Have you ever entered a barn only to be assaulted by the noxious fumes of ammonia? Your eyes water, your nose waters, your throat closes; you might be tempted to sneeze just thinking about it. Imagine then what it must be like for horses confined in an enclosed space with poor ventilation. Where can they go to breathe sweet, fresh air?
Ammonia buildup can affect a horse’s respiratory health and performance. The most severe exposures have potentially fatal consequences. Ammonia buildup is preventable with sound management practices. Stalled horses exhibit more signs of upper and lower respiratory inflammation than pastured horses. A well-ventilated stable flushes stale air out and allows fresh air to enter. Thus, a stable that can “breathe” has less ammonia, odors, and humidity.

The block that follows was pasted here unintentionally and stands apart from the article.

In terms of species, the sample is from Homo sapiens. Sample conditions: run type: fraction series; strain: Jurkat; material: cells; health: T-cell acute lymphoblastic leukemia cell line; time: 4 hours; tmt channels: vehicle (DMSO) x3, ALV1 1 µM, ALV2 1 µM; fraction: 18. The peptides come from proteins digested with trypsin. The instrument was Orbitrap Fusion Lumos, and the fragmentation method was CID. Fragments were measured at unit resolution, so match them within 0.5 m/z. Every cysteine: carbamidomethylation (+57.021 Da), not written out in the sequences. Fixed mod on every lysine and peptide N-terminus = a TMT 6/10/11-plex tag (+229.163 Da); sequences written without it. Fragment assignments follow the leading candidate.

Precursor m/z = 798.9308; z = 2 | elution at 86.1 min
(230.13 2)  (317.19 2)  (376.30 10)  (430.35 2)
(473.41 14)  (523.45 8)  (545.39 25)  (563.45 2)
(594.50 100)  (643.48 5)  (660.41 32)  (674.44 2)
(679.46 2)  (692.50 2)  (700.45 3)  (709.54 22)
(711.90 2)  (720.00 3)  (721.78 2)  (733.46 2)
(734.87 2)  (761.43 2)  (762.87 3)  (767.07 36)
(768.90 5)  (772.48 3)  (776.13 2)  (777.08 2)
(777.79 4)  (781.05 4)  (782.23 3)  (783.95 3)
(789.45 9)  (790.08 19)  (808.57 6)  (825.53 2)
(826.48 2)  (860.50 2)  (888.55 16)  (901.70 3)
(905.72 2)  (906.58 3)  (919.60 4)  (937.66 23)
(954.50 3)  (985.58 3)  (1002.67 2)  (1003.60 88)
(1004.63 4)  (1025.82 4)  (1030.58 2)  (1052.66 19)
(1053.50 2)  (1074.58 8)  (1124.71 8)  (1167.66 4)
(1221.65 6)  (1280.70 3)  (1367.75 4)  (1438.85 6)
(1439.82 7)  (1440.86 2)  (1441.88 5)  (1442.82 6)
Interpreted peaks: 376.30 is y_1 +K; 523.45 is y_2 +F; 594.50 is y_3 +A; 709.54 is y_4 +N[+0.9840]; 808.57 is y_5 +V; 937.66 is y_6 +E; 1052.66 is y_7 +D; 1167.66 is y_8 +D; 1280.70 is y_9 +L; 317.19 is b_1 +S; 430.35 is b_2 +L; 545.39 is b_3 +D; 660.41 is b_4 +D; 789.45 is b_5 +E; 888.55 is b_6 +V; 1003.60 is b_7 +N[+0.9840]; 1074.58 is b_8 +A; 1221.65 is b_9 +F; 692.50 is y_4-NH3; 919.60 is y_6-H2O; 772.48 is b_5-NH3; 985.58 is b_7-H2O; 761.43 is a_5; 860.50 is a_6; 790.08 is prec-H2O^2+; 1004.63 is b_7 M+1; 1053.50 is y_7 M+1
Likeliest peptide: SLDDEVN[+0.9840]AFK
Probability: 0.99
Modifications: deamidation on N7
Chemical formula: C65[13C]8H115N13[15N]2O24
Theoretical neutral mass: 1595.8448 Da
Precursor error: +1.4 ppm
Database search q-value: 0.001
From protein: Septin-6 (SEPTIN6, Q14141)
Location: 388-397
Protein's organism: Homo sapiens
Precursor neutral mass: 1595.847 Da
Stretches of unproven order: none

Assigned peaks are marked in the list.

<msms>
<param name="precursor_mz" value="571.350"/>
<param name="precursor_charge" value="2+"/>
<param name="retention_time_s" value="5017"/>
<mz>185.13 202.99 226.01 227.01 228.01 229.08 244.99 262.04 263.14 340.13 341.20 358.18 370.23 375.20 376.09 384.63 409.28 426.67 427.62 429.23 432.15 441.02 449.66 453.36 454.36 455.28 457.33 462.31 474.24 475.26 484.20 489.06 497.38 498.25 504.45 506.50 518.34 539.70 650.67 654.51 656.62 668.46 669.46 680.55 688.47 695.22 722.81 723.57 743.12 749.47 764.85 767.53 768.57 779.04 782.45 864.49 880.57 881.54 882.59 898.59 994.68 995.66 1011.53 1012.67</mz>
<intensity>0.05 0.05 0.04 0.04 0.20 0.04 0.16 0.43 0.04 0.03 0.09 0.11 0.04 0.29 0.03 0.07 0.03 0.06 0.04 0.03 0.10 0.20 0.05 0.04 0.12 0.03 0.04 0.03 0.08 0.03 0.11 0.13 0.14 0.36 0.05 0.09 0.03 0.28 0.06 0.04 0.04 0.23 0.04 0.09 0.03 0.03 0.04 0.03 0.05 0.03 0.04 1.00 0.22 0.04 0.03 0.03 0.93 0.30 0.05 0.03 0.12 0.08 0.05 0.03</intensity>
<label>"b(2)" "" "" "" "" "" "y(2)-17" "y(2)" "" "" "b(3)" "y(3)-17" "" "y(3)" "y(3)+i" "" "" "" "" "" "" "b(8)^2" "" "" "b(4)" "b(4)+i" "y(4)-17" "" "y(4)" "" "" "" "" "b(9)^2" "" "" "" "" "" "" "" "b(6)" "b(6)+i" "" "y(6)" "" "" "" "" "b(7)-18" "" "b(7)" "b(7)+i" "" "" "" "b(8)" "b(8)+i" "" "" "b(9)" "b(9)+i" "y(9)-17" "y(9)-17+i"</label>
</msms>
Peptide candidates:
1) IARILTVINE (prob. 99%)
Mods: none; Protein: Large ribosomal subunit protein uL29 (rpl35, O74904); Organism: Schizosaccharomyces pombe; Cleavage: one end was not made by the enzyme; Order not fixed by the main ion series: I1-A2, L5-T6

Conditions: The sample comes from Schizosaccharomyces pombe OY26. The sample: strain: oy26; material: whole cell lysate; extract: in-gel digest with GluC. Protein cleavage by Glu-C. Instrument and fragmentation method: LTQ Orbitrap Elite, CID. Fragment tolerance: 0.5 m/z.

- Horses' Physiologic Responses to Exercise
- Does Hyperbaric Oxygen Therapy Cause Lung Inflammation?
- Electrolyte Use in Performance Horses
- Alternative Treatment for "Roaring" in Horses (AAEP 2011)
- Treating Equine Upper Respiratory Tract Ailments (AAEP 2011)
- Equine Head Flexion and Airway Inflammation (AAEP 2011)
- In Depth: Evaluating the Upper Respiratory Tract (AAEP 2011)
- Managing Bacterial Pneumonia in Adult Horses (AAEP 2011)
- Equine Rhinitis in Respiratory Infection Cases (AAEP 2011)
- Preparing Horse Farms for Winter Weather Disasters